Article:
I call my life a miracle for many reasons. First and foremost is my 16-years of sobriety. As I’ve said so many times, if I could do it after 33-years of drinking and drugging, anyone can if they want it badly enough. Secondly, many of you know I’ve escaped death at least once – when an inept doc accidentally and unknowingly snipped a bit too much during a supposedly simple day surgery. I almost bled to death internally without anyone knowing it and a three-day recovery turned into an eight-week ordeal.

Many of you don’t know how much I used to love getting drunk and weed high simultaneously and hitting the road in any weather to drive as far and as fast as I could. This included “commuting” to work for five years 210 miles between Bellevue and Tri-Cities, WA. Thank god I didn’t kill myself and/or others![1]

Most of you don’t know I certainly could’ve died a few years ago when my lower intestine inadvertently twisted closed and 36-hours later miraculously untwisted without surgery. My dearest doc and favorite Deadhead visited me in intensive care shaking his head. “You must have nine-lives,” he mused.[2]

I really haven’t made a big deal about recent birthdays and I’m not sure why I feel the need to write about 67. But, here I sit at my keyboard on May 2, just three days before 67, chewing my ruminating cud.[3]

I can’t (or won’t) sit here and tell you it’s been a good life – so far – or a bad life. That is for others to decide, I suppose. I can tell you it’s been an adventurous life, some of it my own doing and a lot of it simply the roll of the dice.

In my 20-years as a broadcast journalist I had a front row seat for historical events: the original Woodstock; half-a-million people converging on Washington, D.C. to protest the Vietnam War; marching with anti-war protesters outside of Richard Nixon’s 1972 GOP convention; Judy Garland’s funeral and the WTO riots in Seattle to name a few. I’ve tasted tear gas and partied with Peter Tosh. My journalistic career also gave me the opportunity to make my community better, something for which I am eternally grateful.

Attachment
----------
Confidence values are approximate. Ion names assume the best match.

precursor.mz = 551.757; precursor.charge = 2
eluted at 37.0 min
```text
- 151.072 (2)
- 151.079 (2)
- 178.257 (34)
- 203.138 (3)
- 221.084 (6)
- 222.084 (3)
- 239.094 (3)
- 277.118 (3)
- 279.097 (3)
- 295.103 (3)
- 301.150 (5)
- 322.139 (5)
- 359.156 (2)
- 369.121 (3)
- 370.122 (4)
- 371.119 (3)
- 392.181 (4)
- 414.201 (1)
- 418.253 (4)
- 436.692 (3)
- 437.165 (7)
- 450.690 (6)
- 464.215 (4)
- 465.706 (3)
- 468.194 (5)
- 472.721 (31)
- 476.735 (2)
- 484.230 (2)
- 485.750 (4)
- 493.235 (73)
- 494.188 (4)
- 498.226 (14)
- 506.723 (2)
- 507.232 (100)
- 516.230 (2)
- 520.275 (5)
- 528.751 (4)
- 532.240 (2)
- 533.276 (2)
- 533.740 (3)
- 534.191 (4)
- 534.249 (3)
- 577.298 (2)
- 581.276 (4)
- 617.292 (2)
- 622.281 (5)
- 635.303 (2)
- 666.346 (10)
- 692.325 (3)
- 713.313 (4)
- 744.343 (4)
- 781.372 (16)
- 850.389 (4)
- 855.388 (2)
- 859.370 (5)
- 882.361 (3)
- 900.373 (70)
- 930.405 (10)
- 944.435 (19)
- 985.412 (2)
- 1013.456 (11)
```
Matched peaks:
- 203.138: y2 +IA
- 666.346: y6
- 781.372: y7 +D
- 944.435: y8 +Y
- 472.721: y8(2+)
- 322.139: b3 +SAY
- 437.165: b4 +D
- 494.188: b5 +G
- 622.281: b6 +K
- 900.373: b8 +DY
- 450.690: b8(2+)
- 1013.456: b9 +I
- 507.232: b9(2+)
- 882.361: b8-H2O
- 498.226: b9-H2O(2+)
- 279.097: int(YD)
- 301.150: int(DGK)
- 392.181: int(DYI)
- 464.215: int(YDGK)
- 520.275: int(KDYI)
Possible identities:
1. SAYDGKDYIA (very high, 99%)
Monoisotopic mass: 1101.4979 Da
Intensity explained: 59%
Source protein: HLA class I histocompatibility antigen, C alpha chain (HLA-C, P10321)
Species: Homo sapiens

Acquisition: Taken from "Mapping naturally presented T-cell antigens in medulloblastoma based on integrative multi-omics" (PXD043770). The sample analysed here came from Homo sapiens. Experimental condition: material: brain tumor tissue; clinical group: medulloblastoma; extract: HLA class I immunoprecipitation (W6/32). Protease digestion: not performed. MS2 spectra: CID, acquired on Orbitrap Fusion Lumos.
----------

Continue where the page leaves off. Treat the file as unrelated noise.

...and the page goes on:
Frankly, I know I’ve made many more bad choices in my life than good ones, many of them fueled by alcohol and/or drugs. I have to live with that and, where I’ve injured others, I’ve taken responsibility and tried, where possible, to make things right. That, too, is part of living sober. So is being of service to others and I like to think I do that fairly well, especially with those nearest and dearest to me.

I guess the real reason for this meandering monologue is to take a look at where/who I am at 67. As is often the case, it’s nowhere I ever imagined. Thankfully, I can honestly say I feel that I am a good man at heart. I hate clichés but I can also say I am comfortable within my own skin, aware of my faults as well as my strengths. I care less what people think and merely try to do better each and every day.

I never thought I’d be living in virtual poverty – at any age but, again, here I am. Despite that, I can honestly say I am not unhappy. I’ve learned to live and manage within my modest means and can still cherish the many blessings I do have; dear friends and family, a true and loyal canine companion, relatively good health, my ability to write and communicate well and, above all, the ability to appreciate the beauty in the world around me without letting its ugliness overwhelm me.

Finally, I must write about the saddest thing in my life and, it’s something about which I’ve never written. I grieve every day for my two estranged children and, as a result, at least one grandchild. I’ll spare you the details. I will only say I’ve done everything I can to try to close the chasms between us and so far have failed. They do know if/when they want to reopen communication I will always be ready to listen.

No matter where my life goes from here, I do know this:

“I've lived a life that's full
I traveled each and every highway
And more, much more than this
I did it my way

[1] Yes, I know, that’s a lower case ‘g’ in god. I use the term god for lack of any other way to describe my spiritual, not religious, higher power. That is for another discussion.

[2] I believe I’ve survived all of that because I’ve yet to fulfill my ultimate purpose in life. That, too, is for another discussion.

[3] As usual, many thanks to the Mexican government for the national holiday.